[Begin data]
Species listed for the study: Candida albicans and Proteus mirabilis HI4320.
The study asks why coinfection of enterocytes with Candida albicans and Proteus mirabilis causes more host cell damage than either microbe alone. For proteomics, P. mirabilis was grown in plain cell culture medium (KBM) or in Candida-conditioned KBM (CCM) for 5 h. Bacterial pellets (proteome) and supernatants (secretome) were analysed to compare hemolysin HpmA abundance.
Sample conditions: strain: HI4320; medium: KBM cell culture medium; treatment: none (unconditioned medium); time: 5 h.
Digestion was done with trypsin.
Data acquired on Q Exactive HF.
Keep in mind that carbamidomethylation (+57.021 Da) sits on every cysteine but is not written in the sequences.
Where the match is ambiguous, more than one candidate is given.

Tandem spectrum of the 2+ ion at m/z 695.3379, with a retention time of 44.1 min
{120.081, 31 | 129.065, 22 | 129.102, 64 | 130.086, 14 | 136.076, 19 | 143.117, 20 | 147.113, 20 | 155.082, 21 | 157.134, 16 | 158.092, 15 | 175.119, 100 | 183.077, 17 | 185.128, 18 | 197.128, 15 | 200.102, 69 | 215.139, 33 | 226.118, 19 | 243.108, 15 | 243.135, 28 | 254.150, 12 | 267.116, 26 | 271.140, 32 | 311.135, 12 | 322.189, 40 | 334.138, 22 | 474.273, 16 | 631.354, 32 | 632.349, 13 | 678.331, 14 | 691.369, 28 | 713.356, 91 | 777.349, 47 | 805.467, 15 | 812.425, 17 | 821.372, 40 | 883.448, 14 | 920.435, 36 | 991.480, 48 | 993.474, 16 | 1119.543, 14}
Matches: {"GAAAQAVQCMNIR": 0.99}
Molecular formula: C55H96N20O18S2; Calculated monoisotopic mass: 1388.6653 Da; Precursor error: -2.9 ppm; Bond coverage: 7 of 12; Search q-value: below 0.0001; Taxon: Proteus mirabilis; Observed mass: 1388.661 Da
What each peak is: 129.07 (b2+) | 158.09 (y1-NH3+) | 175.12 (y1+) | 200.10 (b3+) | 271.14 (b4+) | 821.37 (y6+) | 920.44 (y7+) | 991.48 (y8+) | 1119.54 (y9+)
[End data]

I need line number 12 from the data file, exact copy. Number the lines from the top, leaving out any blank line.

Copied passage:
What each peak is: 129.07 (b2+) | 158.09 (y1-NH3+) | 175.12 (y1+) | 200.10 (b3+) | 271.14 (b4+) | 821.37 (y6+) | 920.44 (y7+) | 991.48 (y8+) | 1119.54 (y9+)